Kevin Babione
(KBabione) - MLife

Locale: Pennsylvania
Stove Fireballs on 10/13/2009 11:11:22 MDT Print View

Thanks - Since she knew it was the first time I used the stove she had the camera ready - more as a joke than anything, but it certainly gave us a photo to remember.

Hart -
(backpackerchick) - MLife

Locale: Planet Earth
2.4 L titanium pot on 10/13/2009 11:47:09 MDT Print View

It's pyrophobe here again. Thanks for the scoop on the stoves. Beginning to get the point.

Now, for the pot. Currently only used canister stove w snow peak titanium solo (3/4 L maybe). PM and AM usually end up heating of 3-4 loads of water. (I prefer to mix sport drinks etc with hot water -- keeps me warm.)

Going to want a pot with a larger diameter to sit on this stove. No? Thinking of going with a 2.4-ish L pot. Once you get this stove going, think you'd want to get all your water boiled for a while? Good size for snow too -- while this isn't an issue for me at the moment, if you're going to spend more on the pot than the stove, might as well be thinking about what you're going to use it for next. Seems like a big pot for a solo traveler.

Ideas?

Hikin' Jim
(hikin_jim) - MLife

Locale: Los Angeles, CA, USA
Primed and Ready to Go on 10/13/2009 13:38:32 MDT Print View

I believe the MSR Whisperlite Internationale also has a wick of sorts. You would definitely want the Internationale version not the "plain" version.

I usually prime my stove with "meths" (methylated or denatured alcohol), but I understand that you can prime your stove with a bic lighter by applying the flame to the pre-heating tube. Roger, any comments on that technique?

Priming isn't that bad. The poster a couple of posts back has it right: Don't pump it 100% at first, and just let a very small amount of fuel flow into the priming cup. Light the fuel, let it burn out, and then pump up fully, re-light, and let 'er rip.

I generally open my valve slightly until I hear a little a little fuel coming out and close the valve before I see the fuel. If I don't get enough, I can always open the valve again. Just a tiny bit of fuel in the priming cup is needed. No harm in too little fuel; possibly great harm (or at least an unpleasant scare) if too much fuel.

I've got the "plain" version Whisperlite myself, but I imagine the Internationale version would work similarly, even with kero (aka "Paraffin").

Hikin' Jim
(hikin_jim) - MLife

Locale: Los Angeles, CA, USA
Re: 2.4 L titanium pot on 10/13/2009 13:42:47 MDT Print View

A 2.4L pot seems way too large. I don't normally bring that unless I'm with a group of 4 or more or if I have to melt snow.

The Whisperlite I have works just fine with my 1/2 (3/4?) liter pot.

My pot is wider than it is tall by the way.

Roger Caffin
(rcaffin) - BPL Staff - MLife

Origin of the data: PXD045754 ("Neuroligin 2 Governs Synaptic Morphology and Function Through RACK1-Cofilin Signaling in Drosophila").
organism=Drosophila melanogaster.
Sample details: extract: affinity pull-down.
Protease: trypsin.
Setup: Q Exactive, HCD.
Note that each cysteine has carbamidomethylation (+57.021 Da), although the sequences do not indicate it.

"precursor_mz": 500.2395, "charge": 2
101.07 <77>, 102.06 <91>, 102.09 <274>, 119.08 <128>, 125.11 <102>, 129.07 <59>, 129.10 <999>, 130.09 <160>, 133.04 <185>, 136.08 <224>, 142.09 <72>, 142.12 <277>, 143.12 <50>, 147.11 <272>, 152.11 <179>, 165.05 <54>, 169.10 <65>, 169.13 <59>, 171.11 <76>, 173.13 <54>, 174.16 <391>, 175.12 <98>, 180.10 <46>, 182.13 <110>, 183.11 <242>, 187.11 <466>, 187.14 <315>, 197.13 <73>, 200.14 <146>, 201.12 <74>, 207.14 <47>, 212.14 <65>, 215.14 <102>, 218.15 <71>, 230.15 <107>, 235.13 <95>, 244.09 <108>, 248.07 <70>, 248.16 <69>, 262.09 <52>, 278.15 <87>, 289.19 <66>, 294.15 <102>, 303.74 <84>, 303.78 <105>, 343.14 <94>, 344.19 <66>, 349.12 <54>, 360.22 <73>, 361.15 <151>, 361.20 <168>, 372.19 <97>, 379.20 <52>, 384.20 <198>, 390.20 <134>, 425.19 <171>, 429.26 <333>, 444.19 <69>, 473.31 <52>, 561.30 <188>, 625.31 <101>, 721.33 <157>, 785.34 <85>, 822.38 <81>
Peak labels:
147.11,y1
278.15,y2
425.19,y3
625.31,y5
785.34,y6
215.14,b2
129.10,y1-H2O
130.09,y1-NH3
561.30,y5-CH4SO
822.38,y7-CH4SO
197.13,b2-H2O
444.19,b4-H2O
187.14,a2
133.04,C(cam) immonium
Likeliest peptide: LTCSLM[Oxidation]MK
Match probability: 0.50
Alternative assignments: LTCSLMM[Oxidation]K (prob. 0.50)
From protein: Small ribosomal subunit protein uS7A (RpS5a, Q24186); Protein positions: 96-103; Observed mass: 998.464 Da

Locale: Wollemi & Kosciusko NPs, Europe
Re: Primed and Ready to Go on 10/13/2009 15:31:17 MDT Print View

Hi Jim

Metho or priming paste is the only decent way to get a kero stove going. A small dropper bottle of metho is far cheaper though. Only a litle is needed in the priming cup.

Do you need metho for petrol (white gas)? Not in hot weather - the fuel is quite volatile. I just dribble a wee bit of petrol out the jet (*exactly* as you describe) and then turn the jet OFF before I light. I open the valve very gently as flame dies down. In cold weather a bit of metho doesn't hurt.

Trying to heat the preheat tube with a Bic lighter is certainly possible, but it sure uses up the butane in the lighter. And can scorch fingers some times! I prefer the metho approach.

Cheers

Roger Caffin
(rcaffin) - BPL Staff - MLife

Locale: Wollemi & Kosciusko NPs, Europe
Re: 2.4 L titanium pot on 10/13/2009 15:34:20 MDT Print View

Hi Hartley

Frankly, I would hesitate about the 2.4 L pot. It's huge relative to what you need, and could even cause heat reflection problems as I described. I use a 1.5 L MSR Titan pot for two people, even in the snow, and I find it easily big enough. Yep, even for melting snow.

Cheers

Rog Tallbloke
(tallbloke) - F

Locale: DON'T LOOK DOWN!!
Re: Re: Jet Boil Accidents on 10/13/2009 15:54:14 MDT Print View

"The trick is to not pump up the pressure too high initially, then open the valve just a teeny bit, and bleed perhaps a millimeter or so of fuel into the pan. It doesn't take much to warm the tube up enough to vaporize the gas. You can pump the stove up to operating pressure once it's lit."

Spot on, and very easy really.
I just put two pumpstrokes of pressure in initially, so the fuel just dribbles into the priming cup rather than spraying at high pressure when I open the valve.